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dc.contributor.advisorCartwright, Paulyn
dc.contributor.authorChang, Elizabeth Sally
dc.date.accessioned2013-09-29T16:40:51Z
dc.date.available2013-09-29T16:40:51Z
dc.date.issued2013-08-31
dc.date.submitted2013
dc.identifier.otherhttp://dissertations.umi.com/ku:12987
dc.identifier.urihttp://hdl.handle.net/1808/12253
dc.description.abstractPolypodium hydriforme and Myxozoa, represented in this study by Myxobolus cerebralis, are both enigmatic, intracellular parasites with very unusual life cycles and body plans, which has long made their phylogenetic placement unclear. It has been suggested that Polypodium hydriforme and Myxozoa have an affinity with cnidarians because of the presence of nematocyst-like structures in both organisms. Recently phylogenomic studies have lent support to the hypothesis that Myxozoa is cnidarian. However, the placement of Polypodium hydriforme and Myxozoa within cnidarian and in relation to each other remains unknown, and many questions about their evolution and transition to parasitism still remain. To address these questions, we have generated partial transcriptomes of M. cerebralis and Polypodium hydriforme, and searched within them for important families of developmental regulatory genes and nematocyst-specific genes. The Polypodium hydriforme transcriptome contained a much larger complement of both putative Hox/Parahox genes and Wnt-family genes, which may relate increased body plan complexity as compared with M. cerebralis. Both transcriptomes contained a number of minicollagen sequences, confirming their placement within Cnidaria.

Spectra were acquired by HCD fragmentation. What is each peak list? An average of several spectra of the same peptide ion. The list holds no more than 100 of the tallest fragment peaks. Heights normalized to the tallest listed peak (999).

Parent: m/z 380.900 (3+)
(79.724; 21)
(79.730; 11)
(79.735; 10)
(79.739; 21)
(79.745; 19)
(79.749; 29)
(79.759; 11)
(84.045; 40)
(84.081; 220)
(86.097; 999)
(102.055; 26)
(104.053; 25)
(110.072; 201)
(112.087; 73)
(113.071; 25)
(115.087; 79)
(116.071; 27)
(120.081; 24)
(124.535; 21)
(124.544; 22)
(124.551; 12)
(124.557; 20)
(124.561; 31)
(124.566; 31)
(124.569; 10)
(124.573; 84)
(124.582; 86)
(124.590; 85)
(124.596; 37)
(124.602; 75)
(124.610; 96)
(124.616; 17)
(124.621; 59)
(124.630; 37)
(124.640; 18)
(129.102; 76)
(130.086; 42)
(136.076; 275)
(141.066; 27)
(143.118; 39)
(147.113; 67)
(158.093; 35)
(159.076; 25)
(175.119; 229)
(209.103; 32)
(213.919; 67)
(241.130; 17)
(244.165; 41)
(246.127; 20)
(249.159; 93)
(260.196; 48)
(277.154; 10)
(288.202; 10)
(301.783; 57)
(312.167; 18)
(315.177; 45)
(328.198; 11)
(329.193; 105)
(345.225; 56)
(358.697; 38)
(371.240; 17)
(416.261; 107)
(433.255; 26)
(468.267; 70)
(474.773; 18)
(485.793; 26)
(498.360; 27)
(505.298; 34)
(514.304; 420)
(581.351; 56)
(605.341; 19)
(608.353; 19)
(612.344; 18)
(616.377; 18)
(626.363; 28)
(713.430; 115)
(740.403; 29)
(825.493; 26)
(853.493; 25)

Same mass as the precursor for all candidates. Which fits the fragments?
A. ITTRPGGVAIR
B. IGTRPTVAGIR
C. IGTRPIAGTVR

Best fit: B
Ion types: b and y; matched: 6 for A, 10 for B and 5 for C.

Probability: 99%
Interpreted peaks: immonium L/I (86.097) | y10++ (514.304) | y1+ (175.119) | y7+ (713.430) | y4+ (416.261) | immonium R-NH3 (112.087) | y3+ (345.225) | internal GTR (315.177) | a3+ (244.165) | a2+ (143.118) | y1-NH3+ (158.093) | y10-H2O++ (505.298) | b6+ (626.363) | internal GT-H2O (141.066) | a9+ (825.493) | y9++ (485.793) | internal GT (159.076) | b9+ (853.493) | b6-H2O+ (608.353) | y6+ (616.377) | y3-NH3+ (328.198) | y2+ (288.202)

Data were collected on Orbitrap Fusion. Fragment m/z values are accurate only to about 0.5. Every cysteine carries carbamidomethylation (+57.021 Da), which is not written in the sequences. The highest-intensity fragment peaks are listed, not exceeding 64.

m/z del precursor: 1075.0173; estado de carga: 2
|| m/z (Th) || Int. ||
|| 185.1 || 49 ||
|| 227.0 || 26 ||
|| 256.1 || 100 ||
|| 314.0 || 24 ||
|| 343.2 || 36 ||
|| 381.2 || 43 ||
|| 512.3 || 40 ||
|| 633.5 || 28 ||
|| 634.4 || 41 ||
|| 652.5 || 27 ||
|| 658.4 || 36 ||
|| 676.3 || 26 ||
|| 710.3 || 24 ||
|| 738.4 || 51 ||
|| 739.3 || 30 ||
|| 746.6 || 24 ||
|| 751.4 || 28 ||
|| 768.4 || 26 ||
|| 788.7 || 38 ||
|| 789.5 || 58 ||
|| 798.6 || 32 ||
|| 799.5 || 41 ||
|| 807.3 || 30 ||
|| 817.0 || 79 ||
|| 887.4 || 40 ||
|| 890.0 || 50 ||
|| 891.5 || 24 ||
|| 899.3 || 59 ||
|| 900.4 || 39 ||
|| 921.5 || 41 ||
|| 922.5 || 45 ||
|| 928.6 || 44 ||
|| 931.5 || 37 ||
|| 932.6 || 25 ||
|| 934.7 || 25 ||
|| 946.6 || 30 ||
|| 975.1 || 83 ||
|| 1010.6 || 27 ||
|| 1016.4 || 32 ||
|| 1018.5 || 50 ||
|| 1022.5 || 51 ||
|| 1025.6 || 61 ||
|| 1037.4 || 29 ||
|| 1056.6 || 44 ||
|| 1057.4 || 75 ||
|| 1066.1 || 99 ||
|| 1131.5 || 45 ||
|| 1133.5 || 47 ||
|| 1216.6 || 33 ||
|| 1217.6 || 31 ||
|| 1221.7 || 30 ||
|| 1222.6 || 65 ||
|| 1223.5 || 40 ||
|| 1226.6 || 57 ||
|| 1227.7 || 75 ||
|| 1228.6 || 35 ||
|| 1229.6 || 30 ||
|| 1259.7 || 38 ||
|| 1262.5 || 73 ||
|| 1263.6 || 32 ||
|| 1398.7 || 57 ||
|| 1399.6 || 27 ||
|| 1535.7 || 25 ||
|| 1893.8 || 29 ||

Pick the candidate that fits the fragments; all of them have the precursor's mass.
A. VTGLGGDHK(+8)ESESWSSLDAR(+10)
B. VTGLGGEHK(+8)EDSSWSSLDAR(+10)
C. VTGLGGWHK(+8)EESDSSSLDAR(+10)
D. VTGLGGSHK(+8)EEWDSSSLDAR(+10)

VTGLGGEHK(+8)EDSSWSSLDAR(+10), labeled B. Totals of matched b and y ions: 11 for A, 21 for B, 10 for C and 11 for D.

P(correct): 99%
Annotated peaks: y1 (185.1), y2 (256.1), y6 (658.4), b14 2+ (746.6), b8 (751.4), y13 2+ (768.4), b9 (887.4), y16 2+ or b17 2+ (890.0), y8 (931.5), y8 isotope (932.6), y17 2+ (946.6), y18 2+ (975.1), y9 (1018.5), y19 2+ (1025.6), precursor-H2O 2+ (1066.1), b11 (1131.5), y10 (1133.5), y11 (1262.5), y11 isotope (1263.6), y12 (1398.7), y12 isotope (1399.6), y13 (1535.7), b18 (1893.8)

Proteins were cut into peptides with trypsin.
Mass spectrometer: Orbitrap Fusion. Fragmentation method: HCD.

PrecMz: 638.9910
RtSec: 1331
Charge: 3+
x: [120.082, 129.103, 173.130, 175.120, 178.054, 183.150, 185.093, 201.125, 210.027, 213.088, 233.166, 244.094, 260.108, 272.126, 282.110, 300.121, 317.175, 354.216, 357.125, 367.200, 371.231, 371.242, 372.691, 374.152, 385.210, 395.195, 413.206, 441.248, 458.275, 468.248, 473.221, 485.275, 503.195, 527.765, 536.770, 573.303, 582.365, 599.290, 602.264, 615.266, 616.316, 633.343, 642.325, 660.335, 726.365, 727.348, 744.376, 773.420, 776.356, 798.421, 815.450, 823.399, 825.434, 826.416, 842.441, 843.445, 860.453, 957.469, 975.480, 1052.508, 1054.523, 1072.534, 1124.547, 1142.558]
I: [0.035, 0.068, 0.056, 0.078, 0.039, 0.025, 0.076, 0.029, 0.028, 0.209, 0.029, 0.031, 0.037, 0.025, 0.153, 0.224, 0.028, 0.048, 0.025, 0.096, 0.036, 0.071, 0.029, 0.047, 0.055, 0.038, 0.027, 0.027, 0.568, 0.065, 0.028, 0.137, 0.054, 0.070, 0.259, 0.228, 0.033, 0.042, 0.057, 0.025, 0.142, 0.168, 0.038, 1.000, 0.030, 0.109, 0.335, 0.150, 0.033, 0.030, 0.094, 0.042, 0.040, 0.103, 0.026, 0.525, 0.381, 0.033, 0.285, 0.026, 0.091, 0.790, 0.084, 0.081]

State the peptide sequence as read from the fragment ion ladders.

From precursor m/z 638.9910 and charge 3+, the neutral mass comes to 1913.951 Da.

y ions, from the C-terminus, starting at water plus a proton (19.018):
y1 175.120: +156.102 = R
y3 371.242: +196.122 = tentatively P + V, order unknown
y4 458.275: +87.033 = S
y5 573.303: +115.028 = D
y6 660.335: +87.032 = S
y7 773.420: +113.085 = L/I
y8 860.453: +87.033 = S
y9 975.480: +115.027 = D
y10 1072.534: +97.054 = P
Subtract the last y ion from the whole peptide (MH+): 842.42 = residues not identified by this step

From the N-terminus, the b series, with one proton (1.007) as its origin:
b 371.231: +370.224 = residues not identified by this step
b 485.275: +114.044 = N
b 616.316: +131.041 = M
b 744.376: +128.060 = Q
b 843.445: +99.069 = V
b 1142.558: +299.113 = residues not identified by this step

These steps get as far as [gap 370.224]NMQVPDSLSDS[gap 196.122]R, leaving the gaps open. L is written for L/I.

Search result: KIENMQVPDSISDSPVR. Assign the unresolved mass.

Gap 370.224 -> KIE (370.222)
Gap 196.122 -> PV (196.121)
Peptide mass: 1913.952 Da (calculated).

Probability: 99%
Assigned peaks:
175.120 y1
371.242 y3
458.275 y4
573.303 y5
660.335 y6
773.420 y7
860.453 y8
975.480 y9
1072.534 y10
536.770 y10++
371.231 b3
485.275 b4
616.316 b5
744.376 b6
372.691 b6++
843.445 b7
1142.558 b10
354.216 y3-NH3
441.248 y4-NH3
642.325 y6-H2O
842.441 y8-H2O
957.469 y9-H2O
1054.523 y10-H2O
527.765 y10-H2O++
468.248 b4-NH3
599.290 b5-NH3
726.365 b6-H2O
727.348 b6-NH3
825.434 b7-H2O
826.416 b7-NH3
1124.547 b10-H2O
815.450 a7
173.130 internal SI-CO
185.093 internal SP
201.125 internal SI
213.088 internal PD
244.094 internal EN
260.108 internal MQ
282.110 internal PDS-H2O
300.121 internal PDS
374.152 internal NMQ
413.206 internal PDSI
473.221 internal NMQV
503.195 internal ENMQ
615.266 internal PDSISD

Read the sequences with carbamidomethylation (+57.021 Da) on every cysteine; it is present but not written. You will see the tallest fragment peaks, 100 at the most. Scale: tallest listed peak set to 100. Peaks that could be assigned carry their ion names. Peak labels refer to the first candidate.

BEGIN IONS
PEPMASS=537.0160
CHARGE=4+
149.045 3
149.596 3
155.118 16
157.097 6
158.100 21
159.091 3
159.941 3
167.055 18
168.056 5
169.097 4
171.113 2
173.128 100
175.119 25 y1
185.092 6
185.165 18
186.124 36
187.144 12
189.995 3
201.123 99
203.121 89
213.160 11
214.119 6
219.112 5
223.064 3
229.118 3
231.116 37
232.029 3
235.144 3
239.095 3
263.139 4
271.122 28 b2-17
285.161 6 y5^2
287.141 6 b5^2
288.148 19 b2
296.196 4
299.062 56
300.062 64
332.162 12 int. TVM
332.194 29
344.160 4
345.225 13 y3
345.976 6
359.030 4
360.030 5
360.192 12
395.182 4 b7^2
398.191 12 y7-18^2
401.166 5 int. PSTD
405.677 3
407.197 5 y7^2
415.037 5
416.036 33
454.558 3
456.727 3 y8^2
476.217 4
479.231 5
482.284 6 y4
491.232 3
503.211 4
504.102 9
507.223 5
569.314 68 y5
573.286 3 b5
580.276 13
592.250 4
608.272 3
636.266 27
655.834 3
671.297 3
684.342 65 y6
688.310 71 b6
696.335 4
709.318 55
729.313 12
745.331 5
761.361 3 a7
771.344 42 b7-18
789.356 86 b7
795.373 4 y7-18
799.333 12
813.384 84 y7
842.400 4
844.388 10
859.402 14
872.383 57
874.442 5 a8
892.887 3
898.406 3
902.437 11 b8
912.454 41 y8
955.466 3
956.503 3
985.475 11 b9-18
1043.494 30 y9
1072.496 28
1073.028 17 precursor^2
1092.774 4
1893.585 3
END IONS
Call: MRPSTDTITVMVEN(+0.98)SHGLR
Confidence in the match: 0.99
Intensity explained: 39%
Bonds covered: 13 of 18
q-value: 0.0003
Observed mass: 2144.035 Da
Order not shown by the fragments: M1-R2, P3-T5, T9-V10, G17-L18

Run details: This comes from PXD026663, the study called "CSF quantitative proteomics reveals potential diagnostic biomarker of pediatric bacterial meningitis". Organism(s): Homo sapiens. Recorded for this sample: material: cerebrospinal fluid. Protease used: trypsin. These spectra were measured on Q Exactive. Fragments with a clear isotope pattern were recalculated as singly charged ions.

dc.format.extent52 pages
dc.language.isoen
dc.publisherUniversity of Kansas
dc.rightsThis item is protected by copyright and unless otherwise specified the copyright of this thesis/dissertation is held by the author.
dc.subjectBiology
dc.subjectEvolution & development
dc.subjectCnidaria
dc.subjectDevelopment
dc.subjectGene expression
dc.subjectParasitism
dc.subjectPhylogenetics
dc.subjectTranscriptome
dc.titleTranscriptomic evidence that enigmatic parasites Polypodium hydriforme and Myxozoa are cnidarians
dc.typeThesis
dc.contributor.cmtememberHileman, Lena
dc.contributor.cmtememberJensen, Kirsten
dc.thesis.degreeDisciplineEcology & Evolutionary Biology
dc.thesis.degreeLevelM.A.
kusw.oastatusna
kusw.oapolicyThis item does not meet KU Open Access policy criteria.
dc.rights.accessrightsopenAccess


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